April 7, 2013

In the Matrix with May Sarton

May Sarton is the pen name of Eleanore Marie Sarton (May 3, 1912 - July 16, 1995), an American poet, novelist, and memoirist.

Her father was a science historian and her mother was an artist and she seems to have acquired interest in both of those worlds in her own life's work.

For some reason, the first writing of hers that I encountered had to do with nature and I assumed she was a "nature poet."

Actually, reviews of her poetry, fiction, and autobiographical writings are more likely to be described as "inspirational, touching, honest, and thought-provoking" and concerned with themes like "love, friendship, relationships, and the search for self-knowledge, personal fulfillment, inner peace, and social and political concerns" such as feminism and sexuality.

One of the poems of hers that caught my eye was "A Country Incident" that open with the lines "Absorbed in planting bulbs, that work of hope, / I was startled by a loud human voice." I loved that idea of bulb planting as the work of hope. A lifelong gardener, I always feel hopeful putting bulbs and plants into the ground hoping for some future harvest of food or flower.

In searching for that poem online, I found a lovely piece by Katie Eberhart that says, "Naturally, the poet is gardener, nurturer of words and ideas, and the gardener who chooses from many plants—whether for duration of blooms, size, or color—is poet and artist working on page or canvas of fenced yard, or creating a meadow out of a plowed field."


And though I know now that nature was not her main focus, I recently came across her journal, Journal of a Solitude, that chronicles her garden, the seasons, and her daily life in New Hampshire.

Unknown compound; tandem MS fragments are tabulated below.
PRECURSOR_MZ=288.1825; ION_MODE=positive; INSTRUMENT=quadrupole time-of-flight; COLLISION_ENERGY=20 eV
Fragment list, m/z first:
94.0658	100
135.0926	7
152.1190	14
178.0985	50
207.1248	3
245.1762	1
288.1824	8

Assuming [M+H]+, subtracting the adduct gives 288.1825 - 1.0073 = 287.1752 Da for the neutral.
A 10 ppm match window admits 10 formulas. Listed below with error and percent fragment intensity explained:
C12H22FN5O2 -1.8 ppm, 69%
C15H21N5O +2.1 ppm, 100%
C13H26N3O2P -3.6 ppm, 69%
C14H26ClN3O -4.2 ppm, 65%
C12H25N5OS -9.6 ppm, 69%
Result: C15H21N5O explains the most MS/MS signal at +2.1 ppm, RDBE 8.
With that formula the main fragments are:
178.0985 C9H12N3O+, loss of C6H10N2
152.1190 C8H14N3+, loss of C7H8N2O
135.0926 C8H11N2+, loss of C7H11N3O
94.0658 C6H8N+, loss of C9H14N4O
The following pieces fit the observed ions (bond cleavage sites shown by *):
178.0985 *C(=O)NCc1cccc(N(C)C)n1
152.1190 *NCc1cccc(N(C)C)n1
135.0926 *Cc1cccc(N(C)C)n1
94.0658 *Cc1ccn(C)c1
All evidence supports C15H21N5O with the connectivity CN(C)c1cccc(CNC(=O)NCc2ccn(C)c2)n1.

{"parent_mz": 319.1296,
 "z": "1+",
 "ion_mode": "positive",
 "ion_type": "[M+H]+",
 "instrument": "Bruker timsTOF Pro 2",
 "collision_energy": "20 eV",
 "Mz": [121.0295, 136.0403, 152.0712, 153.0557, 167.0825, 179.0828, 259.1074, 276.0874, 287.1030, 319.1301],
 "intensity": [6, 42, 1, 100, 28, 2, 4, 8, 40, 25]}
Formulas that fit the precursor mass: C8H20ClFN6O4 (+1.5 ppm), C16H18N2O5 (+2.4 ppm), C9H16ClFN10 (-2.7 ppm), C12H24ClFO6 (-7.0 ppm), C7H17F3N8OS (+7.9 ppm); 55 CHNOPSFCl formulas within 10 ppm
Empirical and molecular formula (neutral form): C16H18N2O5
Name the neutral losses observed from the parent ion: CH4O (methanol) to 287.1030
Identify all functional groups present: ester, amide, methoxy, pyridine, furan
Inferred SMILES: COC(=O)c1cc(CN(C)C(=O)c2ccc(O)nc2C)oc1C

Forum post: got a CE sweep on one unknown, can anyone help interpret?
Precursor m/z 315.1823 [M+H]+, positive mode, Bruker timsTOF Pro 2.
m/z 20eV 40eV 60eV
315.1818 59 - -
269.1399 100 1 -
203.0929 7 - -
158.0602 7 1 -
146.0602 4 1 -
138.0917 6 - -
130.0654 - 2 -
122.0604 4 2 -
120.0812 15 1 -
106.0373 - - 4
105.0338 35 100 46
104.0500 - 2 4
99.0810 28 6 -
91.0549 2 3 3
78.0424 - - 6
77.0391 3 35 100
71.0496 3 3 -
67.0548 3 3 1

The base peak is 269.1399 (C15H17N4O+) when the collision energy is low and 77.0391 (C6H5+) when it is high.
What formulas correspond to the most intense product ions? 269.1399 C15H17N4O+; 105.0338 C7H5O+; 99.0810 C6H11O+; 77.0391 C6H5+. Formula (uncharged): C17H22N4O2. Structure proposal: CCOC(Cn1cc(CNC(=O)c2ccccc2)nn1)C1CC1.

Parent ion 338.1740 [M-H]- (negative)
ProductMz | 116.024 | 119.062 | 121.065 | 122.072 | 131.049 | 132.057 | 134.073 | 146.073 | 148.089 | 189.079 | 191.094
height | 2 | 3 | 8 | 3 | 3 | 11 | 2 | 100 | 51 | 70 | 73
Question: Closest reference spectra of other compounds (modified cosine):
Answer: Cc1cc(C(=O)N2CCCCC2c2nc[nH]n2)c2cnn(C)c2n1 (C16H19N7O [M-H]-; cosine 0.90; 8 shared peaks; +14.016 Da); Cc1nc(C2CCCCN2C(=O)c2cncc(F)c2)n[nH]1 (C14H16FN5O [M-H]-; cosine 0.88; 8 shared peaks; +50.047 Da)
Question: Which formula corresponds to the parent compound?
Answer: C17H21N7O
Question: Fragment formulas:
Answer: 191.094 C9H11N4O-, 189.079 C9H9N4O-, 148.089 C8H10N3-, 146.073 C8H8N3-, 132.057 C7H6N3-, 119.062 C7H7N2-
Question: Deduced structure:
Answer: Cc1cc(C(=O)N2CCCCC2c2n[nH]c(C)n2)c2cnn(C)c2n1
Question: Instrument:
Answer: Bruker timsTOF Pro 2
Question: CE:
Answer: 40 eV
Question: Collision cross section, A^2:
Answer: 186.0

This book begins "I am here alone for the first time in weeks to take up my 'real' life again at last. That is what is strange—that friends, even passionate love,are not my real life, unless there is time alone in which to explore what is happening or what has happened."

Long before I heard anyone use the term "the matrix" in the way many of us think about it today, she wrote in this journal, "I hope to break through into the rough, rocky depths,to the matrix itself. There is violence there and anger never resolved. My need to be alone is balanced against my fear of what will happen when suddenly I enter the huge empty silence if I cannot find support there."

2 comments:

  1. Thanks, Ken. Thanks for the Mary Sarton thoughts. I have been feeling a lot like her recently. I've come to a point where I can honestly say that I do not know who I am. And, through my zen practice lense and Merton (my Catholic lense) I see that we are truly alone--me and the Matrix, me and Big Mind (zen), me and God (Catholicism). We have our children, our lovers, our friends, our chores but all are fleeting and none of them answer, "Who am I?" We can only begin that journey in the solitude of our gardens. There, maybe, we find the "real" me, which I think is no Me at all.

    ReplyDelete
  2. Thanks, Ken. Thanks for the Mary Sarton thoughts. I have been feeling a lot like her recently. I've come to a point where I can honestly say that I do not know who I am. And, through my zen practice lense and Merton (my Catholic lense) I see that we are truly alone--me and the Matrix, me and Big Mind (zen), me and God (Catholicism). We have our children, our lovers, our friends, our chores but all are fleeting and none of them answer, "Who am I?" We can only begin that journey in the solitude of our gardens. There, maybe, we find the "real" me, which I think is no Me at all.

    ReplyDelete